MAS undergoing major restructuring

Malaysia Airlines (MAS) has embarked on a major restructuring programme to cut operating costs. The project, expected to be completed by early November, is aimed at making the airline’s operations leaner, cutting unprofitable services and possibly downsizing the workforce. Some measures have already been put in place. One of the carrier’s two daily Boeing 747-400 flights to London has been downgraded to smaller 777-200 aircraft, while the twice-daily 777-200 service to Melbourne has been downgraded to Airbus A330-300s.

10th Nov 2011


Airlines

William Dennis / Kuala Lumpur

MAS undergoing major restructuring

Malaysia Airlines (MAS) has embarked on a major restructuring programme to cut operating costs.

The project, expected to be completed by early November, is aimed at making the airline’s operations leaner, cutting unprofitable services and possibly downsizing the workforce.

Some measures have already been put in place. One of the carrier’s two daily Boeing 747-400 flights to London has been downgraded to smaller 777-200 aircraft, while the twice-daily 777-200 service to Melbourne has been downgraded to Airbus A330-300s.

Flights to Surabaya, Bandung and Jogjakarta in Indonesia were dropped in October, while Perth, Seoul and Haneda services operated from Kota Kinabalu using single-aisle Boeing 737-800 jetliners will be among flights that will cease operating from 31 December, with the end of the company’s business year.

The airline’s daily Kuala Lumpur-Kota Kinabalu-Taipei flights are also being reviewed.

According to a MAS official in Kuala Lumpur, speaking to Asian Aviation on condition of anonymity, Kota Kinabalu-Taipei services, which use 737-400 aircraft, may be reduced to five flights a week. The official adds that existing widebody international flights and 737-400/-800 domestic and regional routes out of Kuala Lumpur are under review.

MAS’s low-cost Firefly unit has ceased operating jet services from Johor Bahru to Kuching and Kota Kinabalu, and ceased services from Kuala Lumpur to Sandakan, Sibu and Kota Kinabalu. The company’s six daily Kuching flights from the Malaysian capital have been reduced to four daily and will cease completely in December.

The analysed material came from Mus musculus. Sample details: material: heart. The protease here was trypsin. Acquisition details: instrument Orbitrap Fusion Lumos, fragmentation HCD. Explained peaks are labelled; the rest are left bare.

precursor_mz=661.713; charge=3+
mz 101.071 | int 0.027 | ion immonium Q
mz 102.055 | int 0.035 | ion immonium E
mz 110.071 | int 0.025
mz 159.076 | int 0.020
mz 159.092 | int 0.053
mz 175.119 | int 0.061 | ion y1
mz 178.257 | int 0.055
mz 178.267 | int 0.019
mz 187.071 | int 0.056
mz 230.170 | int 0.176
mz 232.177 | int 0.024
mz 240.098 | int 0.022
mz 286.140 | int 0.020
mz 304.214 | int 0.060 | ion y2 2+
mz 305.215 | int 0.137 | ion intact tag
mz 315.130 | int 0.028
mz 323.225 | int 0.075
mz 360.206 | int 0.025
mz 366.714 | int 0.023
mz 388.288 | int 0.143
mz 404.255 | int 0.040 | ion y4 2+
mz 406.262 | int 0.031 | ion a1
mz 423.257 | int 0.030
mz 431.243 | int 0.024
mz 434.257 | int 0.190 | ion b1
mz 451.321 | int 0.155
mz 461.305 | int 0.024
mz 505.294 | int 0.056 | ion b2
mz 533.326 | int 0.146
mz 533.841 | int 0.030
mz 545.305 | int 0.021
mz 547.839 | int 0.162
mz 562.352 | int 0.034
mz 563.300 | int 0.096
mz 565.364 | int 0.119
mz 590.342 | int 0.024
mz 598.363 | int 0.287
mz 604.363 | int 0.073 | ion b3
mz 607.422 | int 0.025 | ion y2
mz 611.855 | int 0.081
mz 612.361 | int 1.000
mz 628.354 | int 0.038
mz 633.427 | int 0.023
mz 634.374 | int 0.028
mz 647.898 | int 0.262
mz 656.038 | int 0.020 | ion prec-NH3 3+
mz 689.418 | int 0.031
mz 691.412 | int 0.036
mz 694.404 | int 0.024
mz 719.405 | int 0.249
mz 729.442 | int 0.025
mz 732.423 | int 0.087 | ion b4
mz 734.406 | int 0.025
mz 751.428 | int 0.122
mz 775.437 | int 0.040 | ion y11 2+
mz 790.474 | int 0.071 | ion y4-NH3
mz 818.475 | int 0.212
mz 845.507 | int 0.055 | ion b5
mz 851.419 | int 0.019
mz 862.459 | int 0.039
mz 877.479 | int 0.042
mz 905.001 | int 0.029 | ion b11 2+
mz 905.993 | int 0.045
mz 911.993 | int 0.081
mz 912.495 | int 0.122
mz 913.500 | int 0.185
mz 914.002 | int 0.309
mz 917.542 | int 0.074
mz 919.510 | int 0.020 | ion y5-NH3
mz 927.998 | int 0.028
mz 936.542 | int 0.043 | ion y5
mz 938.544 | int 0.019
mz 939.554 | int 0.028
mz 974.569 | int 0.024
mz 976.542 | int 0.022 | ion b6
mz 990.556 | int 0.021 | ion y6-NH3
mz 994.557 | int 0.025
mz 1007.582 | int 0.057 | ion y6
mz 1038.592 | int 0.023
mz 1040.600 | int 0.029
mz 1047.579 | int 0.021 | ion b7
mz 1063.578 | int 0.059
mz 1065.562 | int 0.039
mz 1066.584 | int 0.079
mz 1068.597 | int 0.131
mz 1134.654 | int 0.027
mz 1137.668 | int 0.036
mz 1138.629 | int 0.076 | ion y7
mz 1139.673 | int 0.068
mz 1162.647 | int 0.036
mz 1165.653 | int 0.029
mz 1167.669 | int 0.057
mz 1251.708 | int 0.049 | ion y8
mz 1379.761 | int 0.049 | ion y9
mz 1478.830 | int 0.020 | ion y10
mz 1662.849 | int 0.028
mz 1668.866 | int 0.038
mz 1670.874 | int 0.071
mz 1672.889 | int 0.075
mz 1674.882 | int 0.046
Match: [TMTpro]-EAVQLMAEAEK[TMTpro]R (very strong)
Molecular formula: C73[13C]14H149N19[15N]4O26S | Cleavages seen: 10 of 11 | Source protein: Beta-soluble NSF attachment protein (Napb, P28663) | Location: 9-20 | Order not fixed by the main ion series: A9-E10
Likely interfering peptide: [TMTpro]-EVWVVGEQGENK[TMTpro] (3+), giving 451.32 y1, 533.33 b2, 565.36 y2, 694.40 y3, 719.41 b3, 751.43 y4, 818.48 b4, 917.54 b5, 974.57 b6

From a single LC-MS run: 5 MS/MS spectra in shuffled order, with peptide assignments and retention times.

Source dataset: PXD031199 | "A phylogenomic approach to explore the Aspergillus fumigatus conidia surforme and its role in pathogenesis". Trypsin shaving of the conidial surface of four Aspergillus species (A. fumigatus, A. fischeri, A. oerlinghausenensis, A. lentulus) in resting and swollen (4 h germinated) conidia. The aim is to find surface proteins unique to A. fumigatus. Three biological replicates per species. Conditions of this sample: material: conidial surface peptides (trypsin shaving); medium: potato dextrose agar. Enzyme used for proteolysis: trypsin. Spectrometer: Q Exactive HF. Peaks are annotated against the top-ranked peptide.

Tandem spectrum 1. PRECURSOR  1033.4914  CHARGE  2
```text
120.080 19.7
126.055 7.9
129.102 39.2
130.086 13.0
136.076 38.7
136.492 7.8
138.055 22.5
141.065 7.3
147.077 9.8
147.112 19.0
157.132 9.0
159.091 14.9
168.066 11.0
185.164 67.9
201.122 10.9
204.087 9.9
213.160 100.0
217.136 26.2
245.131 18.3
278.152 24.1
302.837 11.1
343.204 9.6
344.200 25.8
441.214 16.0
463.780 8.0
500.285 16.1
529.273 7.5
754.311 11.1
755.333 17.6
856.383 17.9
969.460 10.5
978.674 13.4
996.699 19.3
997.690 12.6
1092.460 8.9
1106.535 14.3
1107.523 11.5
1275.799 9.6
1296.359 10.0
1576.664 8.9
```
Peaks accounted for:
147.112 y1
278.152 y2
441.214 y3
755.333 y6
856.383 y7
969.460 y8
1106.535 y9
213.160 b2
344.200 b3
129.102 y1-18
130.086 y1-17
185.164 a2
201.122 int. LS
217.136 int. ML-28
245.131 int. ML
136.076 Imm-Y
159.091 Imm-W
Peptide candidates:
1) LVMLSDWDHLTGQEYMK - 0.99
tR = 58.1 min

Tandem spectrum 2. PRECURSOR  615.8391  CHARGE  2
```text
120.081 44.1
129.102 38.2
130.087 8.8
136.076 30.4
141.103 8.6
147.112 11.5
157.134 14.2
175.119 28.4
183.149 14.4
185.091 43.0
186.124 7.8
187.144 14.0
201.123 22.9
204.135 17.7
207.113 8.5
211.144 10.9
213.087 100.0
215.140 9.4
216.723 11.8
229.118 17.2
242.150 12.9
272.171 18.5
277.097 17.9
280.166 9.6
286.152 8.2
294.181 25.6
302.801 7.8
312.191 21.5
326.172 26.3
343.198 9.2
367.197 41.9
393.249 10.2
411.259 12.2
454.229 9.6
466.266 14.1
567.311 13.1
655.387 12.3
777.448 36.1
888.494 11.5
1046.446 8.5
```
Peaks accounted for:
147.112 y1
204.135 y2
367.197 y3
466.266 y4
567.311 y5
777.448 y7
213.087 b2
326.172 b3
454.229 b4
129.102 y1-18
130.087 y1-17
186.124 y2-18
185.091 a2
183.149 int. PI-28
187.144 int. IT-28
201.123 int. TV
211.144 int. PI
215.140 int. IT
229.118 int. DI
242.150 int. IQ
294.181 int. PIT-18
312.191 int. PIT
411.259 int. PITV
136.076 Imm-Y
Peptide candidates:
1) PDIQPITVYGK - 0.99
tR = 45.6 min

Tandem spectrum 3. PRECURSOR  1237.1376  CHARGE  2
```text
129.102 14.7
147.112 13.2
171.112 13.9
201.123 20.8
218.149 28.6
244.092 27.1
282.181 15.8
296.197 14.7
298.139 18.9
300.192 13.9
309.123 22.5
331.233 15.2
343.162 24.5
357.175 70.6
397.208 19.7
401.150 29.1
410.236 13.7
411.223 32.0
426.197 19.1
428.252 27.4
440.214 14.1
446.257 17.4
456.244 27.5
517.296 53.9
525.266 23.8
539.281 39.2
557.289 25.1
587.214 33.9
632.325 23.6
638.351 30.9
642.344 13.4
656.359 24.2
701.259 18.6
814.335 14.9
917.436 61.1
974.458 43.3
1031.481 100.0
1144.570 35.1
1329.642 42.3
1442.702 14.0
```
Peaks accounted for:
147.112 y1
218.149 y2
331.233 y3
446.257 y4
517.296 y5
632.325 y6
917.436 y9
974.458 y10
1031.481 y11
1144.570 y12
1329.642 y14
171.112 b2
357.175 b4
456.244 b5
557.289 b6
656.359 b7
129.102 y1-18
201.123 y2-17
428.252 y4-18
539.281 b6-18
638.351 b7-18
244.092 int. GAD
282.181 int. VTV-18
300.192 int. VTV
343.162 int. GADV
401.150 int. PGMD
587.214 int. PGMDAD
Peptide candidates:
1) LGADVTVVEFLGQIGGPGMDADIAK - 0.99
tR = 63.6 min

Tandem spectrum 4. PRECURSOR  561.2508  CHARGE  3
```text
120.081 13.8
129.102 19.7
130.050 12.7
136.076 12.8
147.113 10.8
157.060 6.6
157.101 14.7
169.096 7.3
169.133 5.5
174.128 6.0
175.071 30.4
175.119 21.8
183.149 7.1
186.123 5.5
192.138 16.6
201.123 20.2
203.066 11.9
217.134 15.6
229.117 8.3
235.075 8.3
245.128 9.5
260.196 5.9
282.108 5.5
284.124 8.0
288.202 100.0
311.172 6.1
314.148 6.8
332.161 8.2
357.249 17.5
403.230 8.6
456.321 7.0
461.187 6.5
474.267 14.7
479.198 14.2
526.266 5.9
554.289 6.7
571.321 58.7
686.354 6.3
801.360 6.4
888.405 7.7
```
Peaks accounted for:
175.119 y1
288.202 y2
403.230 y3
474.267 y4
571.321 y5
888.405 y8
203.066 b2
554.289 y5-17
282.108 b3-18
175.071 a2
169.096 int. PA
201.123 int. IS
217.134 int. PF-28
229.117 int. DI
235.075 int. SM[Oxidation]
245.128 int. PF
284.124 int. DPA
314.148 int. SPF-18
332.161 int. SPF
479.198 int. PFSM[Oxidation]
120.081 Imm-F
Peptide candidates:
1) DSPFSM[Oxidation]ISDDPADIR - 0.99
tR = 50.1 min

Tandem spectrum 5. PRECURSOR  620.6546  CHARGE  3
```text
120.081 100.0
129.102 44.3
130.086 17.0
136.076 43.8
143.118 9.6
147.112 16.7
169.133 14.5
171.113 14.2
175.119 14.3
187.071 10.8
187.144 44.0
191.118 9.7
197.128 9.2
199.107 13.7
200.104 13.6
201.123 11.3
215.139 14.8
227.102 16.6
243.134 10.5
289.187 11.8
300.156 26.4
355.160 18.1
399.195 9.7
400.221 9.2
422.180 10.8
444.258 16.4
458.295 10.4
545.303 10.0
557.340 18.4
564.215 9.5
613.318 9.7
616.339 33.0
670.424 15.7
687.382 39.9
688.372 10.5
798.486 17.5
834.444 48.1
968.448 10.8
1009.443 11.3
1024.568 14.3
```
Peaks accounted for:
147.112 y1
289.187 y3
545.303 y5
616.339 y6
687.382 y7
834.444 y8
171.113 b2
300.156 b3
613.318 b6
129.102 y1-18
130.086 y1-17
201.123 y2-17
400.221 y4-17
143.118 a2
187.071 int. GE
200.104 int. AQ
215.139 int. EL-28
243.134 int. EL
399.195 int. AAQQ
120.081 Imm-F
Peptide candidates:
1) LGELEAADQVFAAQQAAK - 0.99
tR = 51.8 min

Firefly and MAS’s regional unit MASWings will continue operating their turboprop fleets from their respective bases. Firefly’s fleet of 12 ATR72-500 turboprops will continue to fly out of the carrier’s two hubs, Sultan Abdul Aziz Shah Airport, 28km outside Kuala Lumpur, and Penang International Airport.

MASWings, which has a fleet of ten ATR72-500s, is based in Miri, Sarawak. It operates domestic flights in the two east states of Sarawak and Sabah.

As part of the restructuring plan, MAS – which has a widebody fleet comprising eight Boeing 747-400s, 17 777-200ERs and 22 Airbus A330-200/-300s – will focus on medium to long-haul international flights from January 2012, while domestic and regional operations using narrowbody 737-400/-800 jets currently operated by the flag carrier will be delegated to a new subsidiary, which is now being set up.

The 747-400s will gradually be phased out from the third quarter of 2012, a year earlier than previously planned.

The restructuring will be MAS’ second such effort since 2005, when the carrier posted a massive loss of RM1.3 billion (US$433.33 billion). Several routes were then axed and more than 2,000 workers were made redundant.

The government then appointed a new chief executive officer, Idris Jala, who executed operational changes and revamped the company’s corporate culture.

An analysis of the huge losses revealed a number of weaknesses in the airline’s operations. Among the problems were: the rising cost of labour, maintenance and repair; low yields per available seat kilometre, due to poor yield management; and an inefficient route network.

“These weaknesses don’t seem to have been rectified with changes in the administration of the airline,” the official says. He acknowledges that some loss-making routes continued to operate after the 2005 restructuring because of political interference. “MAS should be left to operate as a business unit with no political interference, if the objective is to be profitable.”

The airline’s current poor financial state has come about because the airline has lagged its competitors on yields. “Much of it is due to weaknesses in pricing and revenue management, sales and distribution, [and a] lack of brand presence in foreign markets,” the official says.

MAS has been hurt by inefficiencies arising from operating an aging fleet. “This increases maintenance cost and also pushes the fuel bill up,” he says.

MAS is still the target of criticism from observers for lagging behind its competitors in the region. This image has not been helped by the carrier’s relatively small investment in customer service, compared with rivals such as Singapore Airlines and Hong Kong’s Cathay Pacific Airways.

The move to separate the carrier’s regional operations into a separate unit from international has come in part because of the carrier’s share-swap deal with Kuala Lumpur-based budget carrier AirAsia. Tune Air, which manages AirAsia, will acquire a 20.5 percent stake in MAS, while the flag carrier will acquire 10 percent of the budget airline.

The share-swap has come under fierce criticism from the Malaysia Airlines Employees’ Unions and Air Transport Workers Union Sabah. A total of eight unions within the airline have given MAS an ultimatum to rescind its collaborative agreement with AirAsia within two months – by 7 November – failing which the unions are threatening action.

A strike has not been ruled out. The unions fear that the forming of the new company to handle domestic and regional operations may lead to hundreds of workers facing the axe.


 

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